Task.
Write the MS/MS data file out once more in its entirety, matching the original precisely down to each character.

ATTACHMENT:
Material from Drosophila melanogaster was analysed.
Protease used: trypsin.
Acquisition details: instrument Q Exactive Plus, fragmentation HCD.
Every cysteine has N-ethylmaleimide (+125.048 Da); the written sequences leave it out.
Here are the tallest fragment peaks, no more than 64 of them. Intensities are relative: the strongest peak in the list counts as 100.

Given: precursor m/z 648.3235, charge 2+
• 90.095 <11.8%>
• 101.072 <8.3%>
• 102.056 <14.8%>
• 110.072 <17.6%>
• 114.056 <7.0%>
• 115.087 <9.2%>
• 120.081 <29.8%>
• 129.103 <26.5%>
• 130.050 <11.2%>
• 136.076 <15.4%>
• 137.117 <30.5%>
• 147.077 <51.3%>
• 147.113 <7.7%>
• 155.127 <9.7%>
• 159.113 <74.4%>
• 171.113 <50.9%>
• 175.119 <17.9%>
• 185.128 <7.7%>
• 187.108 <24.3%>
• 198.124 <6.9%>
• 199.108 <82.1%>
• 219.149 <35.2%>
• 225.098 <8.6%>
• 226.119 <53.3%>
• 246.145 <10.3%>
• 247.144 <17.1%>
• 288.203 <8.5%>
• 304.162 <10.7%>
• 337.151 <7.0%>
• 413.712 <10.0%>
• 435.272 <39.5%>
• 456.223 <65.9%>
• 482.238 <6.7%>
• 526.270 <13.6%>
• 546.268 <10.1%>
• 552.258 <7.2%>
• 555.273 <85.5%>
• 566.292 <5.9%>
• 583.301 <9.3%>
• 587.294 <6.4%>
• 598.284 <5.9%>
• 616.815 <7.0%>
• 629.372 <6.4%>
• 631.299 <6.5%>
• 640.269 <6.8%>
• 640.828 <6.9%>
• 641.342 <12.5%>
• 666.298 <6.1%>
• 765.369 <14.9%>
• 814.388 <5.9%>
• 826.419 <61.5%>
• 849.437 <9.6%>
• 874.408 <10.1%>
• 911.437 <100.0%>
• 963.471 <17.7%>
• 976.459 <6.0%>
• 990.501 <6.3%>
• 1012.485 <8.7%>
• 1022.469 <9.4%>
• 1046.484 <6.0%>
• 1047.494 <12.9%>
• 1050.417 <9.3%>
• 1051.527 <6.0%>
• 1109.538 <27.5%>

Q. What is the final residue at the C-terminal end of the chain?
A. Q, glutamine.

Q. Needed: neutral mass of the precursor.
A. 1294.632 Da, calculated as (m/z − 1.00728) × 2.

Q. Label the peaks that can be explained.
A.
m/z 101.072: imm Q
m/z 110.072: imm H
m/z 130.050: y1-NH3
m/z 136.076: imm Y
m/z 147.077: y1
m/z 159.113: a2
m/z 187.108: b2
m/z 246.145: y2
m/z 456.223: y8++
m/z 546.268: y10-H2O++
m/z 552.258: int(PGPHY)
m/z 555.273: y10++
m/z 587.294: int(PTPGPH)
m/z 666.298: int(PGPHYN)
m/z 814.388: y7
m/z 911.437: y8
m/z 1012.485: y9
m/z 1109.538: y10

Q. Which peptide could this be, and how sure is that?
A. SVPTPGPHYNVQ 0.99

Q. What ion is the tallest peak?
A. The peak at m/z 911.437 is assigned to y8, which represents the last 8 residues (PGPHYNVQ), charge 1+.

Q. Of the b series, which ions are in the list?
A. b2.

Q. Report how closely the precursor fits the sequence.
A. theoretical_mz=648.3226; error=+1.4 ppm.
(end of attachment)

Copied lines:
Material from Drosophila melanogaster was analysed.
Protease used: trypsin.
Acquisition details: instrument Q Exactive Plus, fragmentation HCD.
Every cysteine has N-ethylmaleimide (+125.048 Da); the written sequences leave it out.
Here are the tallest fragment peaks, no more than 64 of them. Intensities are relative: the strongest peak in the list counts as 100.

Given: precursor m/z 648.3235, charge 2+
• 90.095 <11.8%>
• 101.072 <8.3%>
• 102.056 <14.8%>
• 110.072 <17.6%>
• 114.056 <7.0%>
• 115.087 <9.2%>
• 120.081 <29.8%>
• 129.103 <26.5%>
• 130.050 <11.2%>
• 136.076 <15.4%>
• 137.117 <30.5%>
• 147.077 <51.3%>
• 147.113 <7.7%>
• 155.127 <9.7%>
• 159.113 <74.4%>
• 171.113 <50.9%>
• 175.119 <17.9%>
• 185.128 <7.7%>
• 187.108 <24.3%>
• 198.124 <6.9%>
• 199.108 <82.1%>
• 219.149 <35.2%>
• 225.098 <8.6%>
• 226.119 <53.3%>
• 246.145 <10.3%>
• 247.144 <17.1%>
• 288.203 <8.5%>
• 304.162 <10.7%>
• 337.151 <7.0%>
• 413.712 <10.0%>
• 435.272 <39.5%>
• 456.223 <65.9%>
• 482.238 <6.7%>
• 526.270 <13.6%>
• 546.268 <10.1%>
• 552.258 <7.2%>
• 555.273 <85.5%>
• 566.292 <5.9%>
• 583.301 <9.3%>
• 587.294 <6.4%>
• 598.284 <5.9%>
• 616.815 <7.0%>
• 629.372 <6.4%>
• 631.299 <6.5%>
• 640.269 <6.8%>
• 640.828 <6.9%>
• 641.342 <12.5%>
• 666.298 <6.1%>
• 765.369 <14.9%>
• 814.388 <5.9%>
• 826.419 <61.5%>
• 849.437 <9.6%>
• 874.408 <10.1%>
• 911.437 <100.0%>
• 963.471 <17.7%>
• 976.459 <6.0%>
• 990.501 <6.3%>
• 1012.485 <8.7%>
• 1022.469 <9.4%>
• 1046.484 <6.0%>
• 1047.494 <12.9%>
• 1050.417 <9.3%>
• 1051.527 <6.0%>
• 1109.538 <27.5%>

Q. What is the final residue at the C-terminal end of the chain?
A. Q, glutamine.

Q. Needed: neutral mass of the precursor.
A. 1294.632 Da, calculated as (m/z − 1.00728) × 2.

Q. Label the peaks that can be explained.
A.
m/z 101.072: imm Q
m/z 110.072: imm H
m/z 130.050: y1-NH3
m/z 136.076: imm Y
m/z 147.077: y1
m/z 159.113: a2
m/z 187.108: b2
m/z 246.145: y2
m/z 456.223: y8++
m/z 546.268: y10-H2O++
m/z 552.258: int(PGPHY)
m/z 555.273: y10++
m/z 587.294: int(PTPGPH)
m/z 666.298: int(PGPHYN)
m/z 814.388: y7
m/z 911.437: y8
m/z 1012.485: y9
m/z 1109.538: y10

Q. Which peptide could this be, and how sure is that?
A. SVPTPGPHYNVQ 0.99

Q. What ion is the tallest peak?
A. The peak at m/z 911.437 is assigned to y8, which represents the last 8 residues (PGPHYNVQ), charge 1+.

Q. Of the b series, which ions are in the list?
A. b2.

Q. Report how closely the precursor fits the sequence.
A. theoretical_mz=648.3226; error=+1.4 ppm.